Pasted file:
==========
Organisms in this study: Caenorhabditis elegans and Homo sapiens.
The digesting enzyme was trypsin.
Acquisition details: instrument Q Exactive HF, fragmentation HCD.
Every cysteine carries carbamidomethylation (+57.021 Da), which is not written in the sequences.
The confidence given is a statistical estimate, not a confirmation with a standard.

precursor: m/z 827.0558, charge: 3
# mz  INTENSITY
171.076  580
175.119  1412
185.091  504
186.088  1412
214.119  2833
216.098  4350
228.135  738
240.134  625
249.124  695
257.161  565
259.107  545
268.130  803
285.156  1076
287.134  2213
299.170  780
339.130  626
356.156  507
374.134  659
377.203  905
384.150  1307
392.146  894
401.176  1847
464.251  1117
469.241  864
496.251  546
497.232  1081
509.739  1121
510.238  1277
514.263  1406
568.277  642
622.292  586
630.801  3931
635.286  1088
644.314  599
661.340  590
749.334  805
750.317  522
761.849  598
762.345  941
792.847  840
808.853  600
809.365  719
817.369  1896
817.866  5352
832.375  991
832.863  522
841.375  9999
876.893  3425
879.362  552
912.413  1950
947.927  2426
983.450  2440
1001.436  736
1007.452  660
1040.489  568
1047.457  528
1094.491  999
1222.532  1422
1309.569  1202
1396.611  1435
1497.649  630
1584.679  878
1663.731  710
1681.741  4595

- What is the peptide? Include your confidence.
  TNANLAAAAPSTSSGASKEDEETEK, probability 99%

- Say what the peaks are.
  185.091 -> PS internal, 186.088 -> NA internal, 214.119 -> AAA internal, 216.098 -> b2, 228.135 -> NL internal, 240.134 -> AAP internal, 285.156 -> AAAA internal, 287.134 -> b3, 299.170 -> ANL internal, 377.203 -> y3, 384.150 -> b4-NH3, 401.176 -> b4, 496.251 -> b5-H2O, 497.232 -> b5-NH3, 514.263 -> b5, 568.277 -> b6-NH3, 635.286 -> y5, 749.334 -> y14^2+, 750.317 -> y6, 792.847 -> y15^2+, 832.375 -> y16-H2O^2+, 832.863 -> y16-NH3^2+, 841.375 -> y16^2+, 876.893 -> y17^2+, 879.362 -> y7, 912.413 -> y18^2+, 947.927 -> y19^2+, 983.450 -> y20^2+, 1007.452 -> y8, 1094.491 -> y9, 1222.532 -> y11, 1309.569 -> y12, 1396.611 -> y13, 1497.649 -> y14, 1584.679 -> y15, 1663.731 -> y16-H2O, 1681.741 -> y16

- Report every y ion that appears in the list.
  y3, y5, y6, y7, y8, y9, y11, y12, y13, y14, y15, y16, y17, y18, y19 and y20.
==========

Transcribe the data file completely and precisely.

Organisms in this study: Caenorhabditis elegans and Homo sapiens.
The digesting enzyme was trypsin.
Acquisition details: instrument Q Exactive HF, fragmentation HCD.
Every cysteine carries carbamidomethylation (+57.021 Da), which is not written in the sequences.
The confidence given is a statistical estimate, not a confirmation with a standard.

precursor: m/z 827.0558, charge: 3
# mz  INTENSITY
171.076  580
175.119  1412
185.091  504
186.088  1412
214.119  2833
216.098  4350
228.135  738
240.134  625
249.124  695
257.161  565
259.107  545
268.130  803
285.156  1076
287.134  2213
299.170  780
339.130  626
356.156  507
374.134  659
377.203  905
384.150  1307
392.146  894
401.176  1847
464.251  1117
469.241  864
496.251  546
497.232  1081
509.739  1121
510.238  1277
514.263  1406
568.277  642
622.292  586
630.801  3931
635.286  1088
644.314  599
661.340  590
749.334  805
750.317  522
761.849  598
762.345  941
792.847  840
808.853  600
809.365  719
817.369  1896
817.866  5352
832.375  991
832.863  522
841.375  9999
876.893  3425
879.362  552
912.413  1950
947.927  2426
983.450  2440
1001.436  736
1007.452  660
1040.489  568
1047.457  528
1094.491  999
1222.532  1422
1309.569  1202
1396.611  1435
1497.649  630
1584.679  878
1663.731  710
1681.741  4595

- What is the peptide? Include your confidence.
  TNANLAAAAPSTSSGASKEDEETEK, probability 99%

- Say what the peaks are.
  185.091 -> PS internal, 186.088 -> NA internal, 214.119 -> AAA internal, 216.098 -> b2, 228.135 -> NL internal, 240.134 -> AAP internal, 285.156 -> AAAA internal, 287.134 -> b3, 299.170 -> ANL internal, 377.203 -> y3, 384.150 -> b4-NH3, 401.176 -> b4, 496.251 -> b5-H2O, 497.232 -> b5-NH3, 514.263 -> b5, 568.277 -> b6-NH3, 635.286 -> y5, 749.334 -> y14^2+, 750.317 -> y6, 792.847 -> y15^2+, 832.375 -> y16-H2O^2+, 832.863 -> y16-NH3^2+, 841.375 -> y16^2+, 876.893 -> y17^2+, 879.362 -> y7, 912.413 -> y18^2+, 947.927 -> y19^2+, 983.450 -> y20^2+, 1007.452 -> y8, 1094.491 -> y9, 1222.532 -> y11, 1309.569 -> y12, 1396.611 -> y13, 1497.649 -> y14, 1584.679 -> y15, 1663.731 -> y16-H2O, 1681.741 -> y16

- Report every y ion that appears in the list.
  y3, y5, y6, y7, y8, y9, y11, y12, y13, y14, y15, y16, y17, y18, y19 and y20.